Clementine, the resourceful heroine of a new puppet show, escapes from her cramped city apartment to a fun-filled Rockefeller Center just by wishing. Right now, many young New Yorkers would probably like to join her. Teleporting isn’t likely, but they can enjoy the next-best thing: a virtual Rockefeller Center festival with Clementine and lots of company.
At 11 a.m. on Sunday, the series will post its final videos. Artists from the Art Production Fund are leading two projects: Angelica Hicks will teach how to sculpt papier-mâché “helping hands,” and LaKela Brown will show how to fashion whimsical creatures from flour-based clay. Paper Source has planned a printmaking workshop using stamps cut from recycled cardboard, and the Shop at NBC Studios will help little painters recreate the network’s peacock symbol.
And don’t miss Clementine. She stars in “Rockefeller Center, Heart of New York,” the latest production from the Brooklyn-based troupe Puppetsburg. It will immerse her — and young audiences — in the site’s history and design through encounters with the Greek goddess Athena and John D. Rockefeller Jr. Now that’s an adventure.
By now, Minhaj should be midway through the sixth “volume” of “Patriot Act” episodes and ready to make his second headlining appearance at the correspondents’ dinner this weekend. Of course, all of that is on hold because of the pandemic.
Instead, he’s sheltering in place with his wife, Beena Patel; their 2-year-old daughter and their infant son; and his mother-in-law. Like many talk-show comedians, Minhaj has taken his show home with weekly episodes of “Hasan … From a Distance,” which are available on the YouTube channel for “Patriot Act.” As his wife holds the camera, Minhaj shows off the work spaces he has set up in their utility room and their walk-in closet and tries exercise routines using household items and his daughter.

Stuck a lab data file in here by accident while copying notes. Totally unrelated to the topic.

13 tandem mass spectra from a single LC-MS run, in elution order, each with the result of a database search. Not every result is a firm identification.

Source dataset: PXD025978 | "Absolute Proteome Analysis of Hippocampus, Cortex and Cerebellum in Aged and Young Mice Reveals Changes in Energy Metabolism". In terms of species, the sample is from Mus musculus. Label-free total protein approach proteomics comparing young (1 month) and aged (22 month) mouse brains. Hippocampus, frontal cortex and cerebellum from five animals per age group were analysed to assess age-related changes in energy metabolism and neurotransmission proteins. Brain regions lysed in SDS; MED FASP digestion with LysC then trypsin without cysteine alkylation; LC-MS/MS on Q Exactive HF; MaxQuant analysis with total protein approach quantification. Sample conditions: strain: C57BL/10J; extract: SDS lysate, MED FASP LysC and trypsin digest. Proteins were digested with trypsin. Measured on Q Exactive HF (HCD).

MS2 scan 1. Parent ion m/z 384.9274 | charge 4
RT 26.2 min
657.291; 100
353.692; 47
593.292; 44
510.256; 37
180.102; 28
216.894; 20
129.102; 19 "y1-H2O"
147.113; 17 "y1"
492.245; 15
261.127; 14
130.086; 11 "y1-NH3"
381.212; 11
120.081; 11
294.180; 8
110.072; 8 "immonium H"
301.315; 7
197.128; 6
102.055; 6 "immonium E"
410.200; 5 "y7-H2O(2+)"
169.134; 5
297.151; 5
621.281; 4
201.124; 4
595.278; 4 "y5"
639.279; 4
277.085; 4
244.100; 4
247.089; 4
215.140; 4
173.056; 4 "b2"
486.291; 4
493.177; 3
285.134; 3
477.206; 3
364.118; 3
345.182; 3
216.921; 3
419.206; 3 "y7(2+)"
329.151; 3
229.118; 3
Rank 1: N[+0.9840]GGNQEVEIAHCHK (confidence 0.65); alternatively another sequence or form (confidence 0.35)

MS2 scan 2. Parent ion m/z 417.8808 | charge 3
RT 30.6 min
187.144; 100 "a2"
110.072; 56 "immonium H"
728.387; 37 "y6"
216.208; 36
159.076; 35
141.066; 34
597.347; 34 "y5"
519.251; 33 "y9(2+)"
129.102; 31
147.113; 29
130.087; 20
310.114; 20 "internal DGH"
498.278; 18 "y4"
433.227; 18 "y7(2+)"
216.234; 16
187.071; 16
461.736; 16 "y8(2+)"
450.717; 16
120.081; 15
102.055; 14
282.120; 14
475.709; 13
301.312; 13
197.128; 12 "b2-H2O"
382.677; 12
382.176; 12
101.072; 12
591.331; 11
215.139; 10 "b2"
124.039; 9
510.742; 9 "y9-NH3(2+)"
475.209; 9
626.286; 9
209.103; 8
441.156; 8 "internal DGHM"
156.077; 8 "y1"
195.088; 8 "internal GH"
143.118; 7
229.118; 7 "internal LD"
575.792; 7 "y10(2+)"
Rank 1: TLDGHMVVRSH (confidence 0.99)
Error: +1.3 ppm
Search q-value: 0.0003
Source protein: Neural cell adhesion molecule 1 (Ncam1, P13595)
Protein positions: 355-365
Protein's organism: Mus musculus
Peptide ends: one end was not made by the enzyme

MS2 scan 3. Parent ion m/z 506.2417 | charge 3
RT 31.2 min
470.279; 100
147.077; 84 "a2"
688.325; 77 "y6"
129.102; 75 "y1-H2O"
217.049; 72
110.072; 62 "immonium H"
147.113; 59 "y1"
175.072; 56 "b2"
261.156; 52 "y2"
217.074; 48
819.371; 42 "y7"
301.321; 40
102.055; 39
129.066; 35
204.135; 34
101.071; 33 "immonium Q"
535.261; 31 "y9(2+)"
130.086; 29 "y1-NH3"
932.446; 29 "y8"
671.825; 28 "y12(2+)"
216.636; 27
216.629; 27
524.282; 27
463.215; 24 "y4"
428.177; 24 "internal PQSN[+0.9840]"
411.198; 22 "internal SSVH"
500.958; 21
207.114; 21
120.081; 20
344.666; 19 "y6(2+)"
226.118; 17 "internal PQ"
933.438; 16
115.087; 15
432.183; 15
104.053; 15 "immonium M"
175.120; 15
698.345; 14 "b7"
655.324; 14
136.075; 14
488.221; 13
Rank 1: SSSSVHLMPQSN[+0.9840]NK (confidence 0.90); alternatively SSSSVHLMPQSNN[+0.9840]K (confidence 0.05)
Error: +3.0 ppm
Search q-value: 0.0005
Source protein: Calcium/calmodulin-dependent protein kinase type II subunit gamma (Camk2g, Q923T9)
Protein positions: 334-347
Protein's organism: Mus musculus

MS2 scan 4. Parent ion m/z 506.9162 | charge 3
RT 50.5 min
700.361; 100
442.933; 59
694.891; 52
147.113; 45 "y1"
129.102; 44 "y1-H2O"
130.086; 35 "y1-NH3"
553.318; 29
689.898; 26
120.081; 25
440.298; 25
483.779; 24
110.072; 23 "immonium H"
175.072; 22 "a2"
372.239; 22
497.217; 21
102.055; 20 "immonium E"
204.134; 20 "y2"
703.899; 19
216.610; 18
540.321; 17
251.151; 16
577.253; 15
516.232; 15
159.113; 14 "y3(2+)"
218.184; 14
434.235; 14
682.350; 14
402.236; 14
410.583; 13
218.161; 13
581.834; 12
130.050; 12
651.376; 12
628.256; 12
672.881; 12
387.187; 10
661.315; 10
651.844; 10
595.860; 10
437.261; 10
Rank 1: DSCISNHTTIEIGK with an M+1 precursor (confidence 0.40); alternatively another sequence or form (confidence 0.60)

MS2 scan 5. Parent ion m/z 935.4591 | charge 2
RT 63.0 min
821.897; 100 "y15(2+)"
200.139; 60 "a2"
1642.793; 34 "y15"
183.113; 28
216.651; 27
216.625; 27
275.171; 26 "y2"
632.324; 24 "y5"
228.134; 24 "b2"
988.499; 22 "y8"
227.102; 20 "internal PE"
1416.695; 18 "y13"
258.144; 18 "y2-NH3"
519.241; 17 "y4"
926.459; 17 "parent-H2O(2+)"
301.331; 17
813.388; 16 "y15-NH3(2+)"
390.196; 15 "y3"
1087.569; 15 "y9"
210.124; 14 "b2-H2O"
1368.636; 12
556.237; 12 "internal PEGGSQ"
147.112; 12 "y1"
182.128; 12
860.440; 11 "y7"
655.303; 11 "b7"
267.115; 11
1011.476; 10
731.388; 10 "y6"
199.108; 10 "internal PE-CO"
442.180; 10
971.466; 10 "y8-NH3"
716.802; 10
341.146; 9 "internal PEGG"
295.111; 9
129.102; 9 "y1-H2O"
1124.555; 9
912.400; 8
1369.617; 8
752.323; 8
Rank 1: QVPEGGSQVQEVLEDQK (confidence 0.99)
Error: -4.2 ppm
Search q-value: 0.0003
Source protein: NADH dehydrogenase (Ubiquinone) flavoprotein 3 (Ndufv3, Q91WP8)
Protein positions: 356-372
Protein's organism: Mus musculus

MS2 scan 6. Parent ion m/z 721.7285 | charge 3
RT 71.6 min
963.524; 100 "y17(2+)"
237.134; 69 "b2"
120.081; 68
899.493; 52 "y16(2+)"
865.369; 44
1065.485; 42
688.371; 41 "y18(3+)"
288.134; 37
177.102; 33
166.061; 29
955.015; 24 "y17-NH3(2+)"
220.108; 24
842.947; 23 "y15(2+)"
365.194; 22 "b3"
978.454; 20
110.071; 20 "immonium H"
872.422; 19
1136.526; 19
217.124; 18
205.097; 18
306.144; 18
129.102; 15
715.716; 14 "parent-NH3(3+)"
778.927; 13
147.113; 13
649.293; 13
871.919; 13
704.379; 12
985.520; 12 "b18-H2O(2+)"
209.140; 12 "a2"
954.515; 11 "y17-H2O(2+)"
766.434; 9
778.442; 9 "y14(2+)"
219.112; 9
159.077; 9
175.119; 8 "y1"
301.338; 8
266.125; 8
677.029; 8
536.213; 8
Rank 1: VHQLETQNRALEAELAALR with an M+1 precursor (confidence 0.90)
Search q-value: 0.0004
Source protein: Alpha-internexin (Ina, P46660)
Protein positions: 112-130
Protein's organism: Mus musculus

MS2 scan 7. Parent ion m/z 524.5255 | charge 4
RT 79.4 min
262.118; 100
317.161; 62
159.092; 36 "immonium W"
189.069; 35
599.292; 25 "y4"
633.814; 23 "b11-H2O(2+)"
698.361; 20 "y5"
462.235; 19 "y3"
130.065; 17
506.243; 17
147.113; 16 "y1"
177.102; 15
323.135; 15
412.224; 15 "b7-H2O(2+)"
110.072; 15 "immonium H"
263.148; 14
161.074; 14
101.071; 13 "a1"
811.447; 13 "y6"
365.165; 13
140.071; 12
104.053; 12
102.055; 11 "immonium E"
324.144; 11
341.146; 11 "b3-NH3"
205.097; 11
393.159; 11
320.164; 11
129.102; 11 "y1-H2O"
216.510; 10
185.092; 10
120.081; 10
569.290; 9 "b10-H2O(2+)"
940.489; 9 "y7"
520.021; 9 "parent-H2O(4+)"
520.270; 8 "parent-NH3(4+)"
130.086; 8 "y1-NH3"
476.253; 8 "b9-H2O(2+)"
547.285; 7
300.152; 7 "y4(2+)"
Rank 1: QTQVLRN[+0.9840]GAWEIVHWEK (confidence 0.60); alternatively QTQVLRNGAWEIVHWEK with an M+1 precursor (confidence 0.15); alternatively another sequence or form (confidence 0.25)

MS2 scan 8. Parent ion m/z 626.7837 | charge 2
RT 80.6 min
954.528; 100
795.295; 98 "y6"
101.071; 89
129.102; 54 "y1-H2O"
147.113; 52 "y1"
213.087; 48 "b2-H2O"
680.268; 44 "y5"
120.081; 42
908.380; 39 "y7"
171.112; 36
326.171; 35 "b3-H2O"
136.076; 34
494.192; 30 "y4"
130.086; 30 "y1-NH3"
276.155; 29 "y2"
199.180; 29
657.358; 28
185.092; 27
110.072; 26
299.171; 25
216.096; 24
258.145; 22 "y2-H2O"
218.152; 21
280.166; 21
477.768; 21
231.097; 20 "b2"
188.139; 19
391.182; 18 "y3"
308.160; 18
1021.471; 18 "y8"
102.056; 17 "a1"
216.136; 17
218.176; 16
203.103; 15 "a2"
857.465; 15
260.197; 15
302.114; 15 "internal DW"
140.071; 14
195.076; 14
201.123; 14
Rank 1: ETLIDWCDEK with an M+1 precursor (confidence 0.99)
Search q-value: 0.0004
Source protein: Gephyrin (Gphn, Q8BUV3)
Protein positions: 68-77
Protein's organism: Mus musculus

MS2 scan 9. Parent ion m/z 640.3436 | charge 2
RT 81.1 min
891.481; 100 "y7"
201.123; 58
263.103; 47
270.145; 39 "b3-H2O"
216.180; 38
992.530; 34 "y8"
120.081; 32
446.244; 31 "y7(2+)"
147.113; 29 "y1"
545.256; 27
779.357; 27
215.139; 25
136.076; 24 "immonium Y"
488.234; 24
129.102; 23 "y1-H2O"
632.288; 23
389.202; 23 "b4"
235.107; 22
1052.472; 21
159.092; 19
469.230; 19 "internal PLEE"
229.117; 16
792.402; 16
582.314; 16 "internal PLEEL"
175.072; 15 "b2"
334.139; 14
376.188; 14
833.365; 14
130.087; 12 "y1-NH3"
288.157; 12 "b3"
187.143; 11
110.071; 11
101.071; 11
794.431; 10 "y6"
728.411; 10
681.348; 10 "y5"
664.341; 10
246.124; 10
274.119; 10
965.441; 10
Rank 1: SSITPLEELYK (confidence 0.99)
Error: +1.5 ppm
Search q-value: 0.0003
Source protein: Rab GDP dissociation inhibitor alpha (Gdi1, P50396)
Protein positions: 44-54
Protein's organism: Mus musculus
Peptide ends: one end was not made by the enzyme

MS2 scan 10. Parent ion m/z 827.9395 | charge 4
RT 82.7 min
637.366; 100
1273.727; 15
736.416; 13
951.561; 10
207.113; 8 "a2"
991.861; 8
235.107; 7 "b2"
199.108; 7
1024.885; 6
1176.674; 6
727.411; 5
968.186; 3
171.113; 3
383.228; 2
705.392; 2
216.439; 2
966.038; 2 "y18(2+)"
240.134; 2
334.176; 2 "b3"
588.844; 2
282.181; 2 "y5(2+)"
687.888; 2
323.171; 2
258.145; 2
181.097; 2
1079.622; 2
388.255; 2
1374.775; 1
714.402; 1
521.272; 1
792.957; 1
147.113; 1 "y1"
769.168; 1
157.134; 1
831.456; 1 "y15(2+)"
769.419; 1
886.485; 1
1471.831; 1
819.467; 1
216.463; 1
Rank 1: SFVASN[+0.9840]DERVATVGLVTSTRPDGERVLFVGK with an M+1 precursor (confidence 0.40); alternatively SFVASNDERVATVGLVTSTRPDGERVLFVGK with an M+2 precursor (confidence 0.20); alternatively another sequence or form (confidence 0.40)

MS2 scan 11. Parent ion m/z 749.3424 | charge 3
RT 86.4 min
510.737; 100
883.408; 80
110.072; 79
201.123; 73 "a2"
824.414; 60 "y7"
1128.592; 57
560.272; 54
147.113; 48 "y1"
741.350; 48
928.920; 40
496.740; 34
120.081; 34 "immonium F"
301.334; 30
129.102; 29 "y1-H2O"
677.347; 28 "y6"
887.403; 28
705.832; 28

On what would have been their 773rd consecutive performance (including the show’s predecessor), the Neos found themselves quarantined at home, with nothing but the resources they had on hand to create their art.
They used their limitless imaginations to concoct “Hit Play,” a theatrical podcast comprising “audio experiments,” presented in two weekly episodes (released each weekend to stave off severe “Wrench” withdrawal). They are available free on iTunes; a subscription to the group’s Patreon channel provides access to bonus goodies like video plays.
“We are who we are, we are doing what we are doing, we are where we are, and the time is now,” they say at the top of each episode. It’s their motto, but it also serves as an appropriate mantra for a time when we all wish we could be elsewhere, doing something different.
The podcast is a treasure chest that includes guided walks through New York neighborhoods accompanied by an Alabama Shakes album, a swoon-worthy rap in which the endearing Shelton Lindsay pays tribute to polyamory, a crime drama featuring Cecil Baldwin, and a prayer-like essay in which we’re instructed to “Think about your biggest fear and shout it out right now.”
Don’t be surprised if you follow the strangely cathartic command. But notice you’re also most likely grinning and applauding.